Individuals who have been convicted of a crime in California may apply to the Governor for a pardon. All applicants for a pardon who were eligible obtained a Certificate of Rehabilitation, which is an order from a superior court declaring that a person convicted of a crime is now rehabilitated. Those granted pardons all completed their sentences and the majority were originally convicted of drug-related or other nonviolent crimes.
A gubernatorial pardon may be granted to individuals who have demonstrated exemplary behavior and have lived productive and law-abiding lives following their conviction. Pardons are not granted unless they are earned.
The pardons granted include three individuals who, in addition to meeting all of the requirements noted above, served in the United States military. These individuals report that they were honorably discharged and promised citizenship for their service but were nonetheless deported after completing sentences for individual crimes committed after their service.
When a pardon is granted, the California Department of Justice and the Federal Bureau of Investigation are notified so that they may update their records on the applicant. The pardon is filed with the Secretary of State and the Legislature, and it is a public record.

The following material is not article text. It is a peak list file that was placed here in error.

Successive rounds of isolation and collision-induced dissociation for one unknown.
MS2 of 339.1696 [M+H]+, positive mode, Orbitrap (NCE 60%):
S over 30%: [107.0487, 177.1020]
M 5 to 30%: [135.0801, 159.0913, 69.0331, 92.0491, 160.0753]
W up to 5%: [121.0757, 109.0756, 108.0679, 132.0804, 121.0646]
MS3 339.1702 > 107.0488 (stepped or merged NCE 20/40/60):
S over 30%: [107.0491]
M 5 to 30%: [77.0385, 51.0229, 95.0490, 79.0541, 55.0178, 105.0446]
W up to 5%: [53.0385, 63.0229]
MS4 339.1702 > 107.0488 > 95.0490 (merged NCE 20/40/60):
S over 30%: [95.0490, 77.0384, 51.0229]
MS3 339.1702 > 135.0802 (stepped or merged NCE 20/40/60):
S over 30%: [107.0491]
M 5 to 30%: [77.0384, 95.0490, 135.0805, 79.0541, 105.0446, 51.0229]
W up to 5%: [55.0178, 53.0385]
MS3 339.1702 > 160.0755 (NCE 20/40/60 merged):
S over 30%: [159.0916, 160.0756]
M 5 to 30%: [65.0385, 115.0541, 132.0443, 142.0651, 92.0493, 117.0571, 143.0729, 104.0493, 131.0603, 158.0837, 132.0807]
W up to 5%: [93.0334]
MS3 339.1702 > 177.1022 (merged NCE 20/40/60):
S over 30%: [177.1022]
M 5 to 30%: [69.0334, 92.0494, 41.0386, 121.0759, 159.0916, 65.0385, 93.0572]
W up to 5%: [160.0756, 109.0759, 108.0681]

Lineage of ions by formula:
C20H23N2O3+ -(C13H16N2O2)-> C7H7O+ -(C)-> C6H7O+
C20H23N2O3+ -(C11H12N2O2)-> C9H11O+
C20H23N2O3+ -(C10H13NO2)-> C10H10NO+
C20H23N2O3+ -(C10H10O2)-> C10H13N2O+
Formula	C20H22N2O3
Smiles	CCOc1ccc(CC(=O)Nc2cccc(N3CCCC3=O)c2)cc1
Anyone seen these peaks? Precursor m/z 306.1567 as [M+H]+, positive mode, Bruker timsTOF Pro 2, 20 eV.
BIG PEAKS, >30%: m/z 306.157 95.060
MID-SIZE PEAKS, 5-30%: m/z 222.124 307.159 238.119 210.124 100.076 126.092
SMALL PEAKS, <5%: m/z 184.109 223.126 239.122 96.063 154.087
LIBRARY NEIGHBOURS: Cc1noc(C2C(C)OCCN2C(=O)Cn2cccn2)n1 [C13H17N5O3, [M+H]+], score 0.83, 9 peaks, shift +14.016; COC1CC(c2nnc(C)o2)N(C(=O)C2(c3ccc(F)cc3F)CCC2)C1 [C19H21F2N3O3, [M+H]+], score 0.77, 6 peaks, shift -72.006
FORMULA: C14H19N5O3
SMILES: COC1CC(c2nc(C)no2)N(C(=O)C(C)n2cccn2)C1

The Governor also granted seven commutations to current inmates. In six of these cases, inmates have earned a chance to make their case before the Board of Parole Hearings, which will determine whether they are ready to be released from prison. In the meantime, inmates will remain incarcerated. In one case, the Board of Parole Hearings has already found the individual suitable for parole and she will be released without further delay.
Copies of all 72 gubernatorial pardons and seven commutations can be found here. Additional information on pardons and commutations can be found here.
Source: Office of the Governor